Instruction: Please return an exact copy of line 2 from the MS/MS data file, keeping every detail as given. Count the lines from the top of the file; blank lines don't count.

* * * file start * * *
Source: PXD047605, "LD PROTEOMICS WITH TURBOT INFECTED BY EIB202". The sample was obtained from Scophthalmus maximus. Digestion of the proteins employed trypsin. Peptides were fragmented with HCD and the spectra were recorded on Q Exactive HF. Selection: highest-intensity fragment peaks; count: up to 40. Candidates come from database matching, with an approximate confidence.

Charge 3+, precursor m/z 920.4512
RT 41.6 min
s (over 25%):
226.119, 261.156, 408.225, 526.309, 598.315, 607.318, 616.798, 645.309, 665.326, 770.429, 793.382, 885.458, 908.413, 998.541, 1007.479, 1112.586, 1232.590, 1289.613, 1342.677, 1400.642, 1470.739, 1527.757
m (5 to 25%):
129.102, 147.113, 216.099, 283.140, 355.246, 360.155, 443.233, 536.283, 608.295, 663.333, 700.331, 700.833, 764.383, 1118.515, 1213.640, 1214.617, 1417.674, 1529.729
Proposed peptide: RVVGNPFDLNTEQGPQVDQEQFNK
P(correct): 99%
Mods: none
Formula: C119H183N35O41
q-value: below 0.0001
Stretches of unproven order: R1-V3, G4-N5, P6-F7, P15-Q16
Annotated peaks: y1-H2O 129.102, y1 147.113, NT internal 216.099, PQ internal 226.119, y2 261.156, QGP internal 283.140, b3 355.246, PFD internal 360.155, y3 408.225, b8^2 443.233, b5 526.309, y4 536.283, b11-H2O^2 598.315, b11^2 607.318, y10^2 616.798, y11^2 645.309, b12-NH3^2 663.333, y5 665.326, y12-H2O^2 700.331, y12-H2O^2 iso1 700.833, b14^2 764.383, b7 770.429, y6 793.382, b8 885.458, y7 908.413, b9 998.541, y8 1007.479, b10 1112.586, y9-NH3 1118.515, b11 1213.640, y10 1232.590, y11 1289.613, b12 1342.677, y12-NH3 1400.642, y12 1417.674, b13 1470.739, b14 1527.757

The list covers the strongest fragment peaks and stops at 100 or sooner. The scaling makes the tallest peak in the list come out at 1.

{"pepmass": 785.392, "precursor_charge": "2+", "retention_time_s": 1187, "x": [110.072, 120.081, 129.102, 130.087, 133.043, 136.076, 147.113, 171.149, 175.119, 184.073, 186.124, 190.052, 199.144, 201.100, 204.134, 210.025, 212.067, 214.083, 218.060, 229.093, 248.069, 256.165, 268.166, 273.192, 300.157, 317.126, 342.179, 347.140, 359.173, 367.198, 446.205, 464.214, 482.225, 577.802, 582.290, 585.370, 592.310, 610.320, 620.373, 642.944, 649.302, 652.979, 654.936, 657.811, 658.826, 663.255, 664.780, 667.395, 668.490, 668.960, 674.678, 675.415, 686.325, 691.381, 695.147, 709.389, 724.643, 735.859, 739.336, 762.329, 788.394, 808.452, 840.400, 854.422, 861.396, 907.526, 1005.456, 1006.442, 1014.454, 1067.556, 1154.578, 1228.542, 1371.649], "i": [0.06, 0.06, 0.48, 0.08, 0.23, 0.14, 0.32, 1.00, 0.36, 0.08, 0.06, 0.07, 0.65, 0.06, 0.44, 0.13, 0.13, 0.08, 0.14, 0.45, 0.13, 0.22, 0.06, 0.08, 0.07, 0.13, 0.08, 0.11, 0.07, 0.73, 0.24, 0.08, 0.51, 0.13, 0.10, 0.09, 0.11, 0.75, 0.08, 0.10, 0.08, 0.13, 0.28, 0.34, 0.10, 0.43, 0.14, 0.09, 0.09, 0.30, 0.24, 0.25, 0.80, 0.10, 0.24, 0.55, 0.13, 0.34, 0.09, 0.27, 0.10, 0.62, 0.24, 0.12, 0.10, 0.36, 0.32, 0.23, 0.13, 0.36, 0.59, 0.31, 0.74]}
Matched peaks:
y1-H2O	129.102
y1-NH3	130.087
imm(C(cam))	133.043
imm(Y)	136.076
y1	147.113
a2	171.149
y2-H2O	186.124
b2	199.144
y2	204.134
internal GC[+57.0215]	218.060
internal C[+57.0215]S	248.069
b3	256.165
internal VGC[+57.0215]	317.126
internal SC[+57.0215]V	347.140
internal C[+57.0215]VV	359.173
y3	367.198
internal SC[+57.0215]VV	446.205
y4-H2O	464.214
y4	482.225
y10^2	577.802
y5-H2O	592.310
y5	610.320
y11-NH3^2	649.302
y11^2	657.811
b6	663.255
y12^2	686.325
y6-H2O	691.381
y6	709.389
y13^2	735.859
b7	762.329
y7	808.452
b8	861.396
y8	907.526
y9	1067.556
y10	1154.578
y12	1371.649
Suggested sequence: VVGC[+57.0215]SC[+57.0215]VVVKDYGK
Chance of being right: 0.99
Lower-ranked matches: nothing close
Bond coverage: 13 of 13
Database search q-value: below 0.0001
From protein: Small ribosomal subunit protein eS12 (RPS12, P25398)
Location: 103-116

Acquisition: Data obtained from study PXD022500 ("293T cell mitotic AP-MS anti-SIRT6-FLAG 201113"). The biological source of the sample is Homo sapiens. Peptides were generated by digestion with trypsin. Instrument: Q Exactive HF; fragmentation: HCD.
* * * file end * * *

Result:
Charge 3+, precursor m/z 920.4512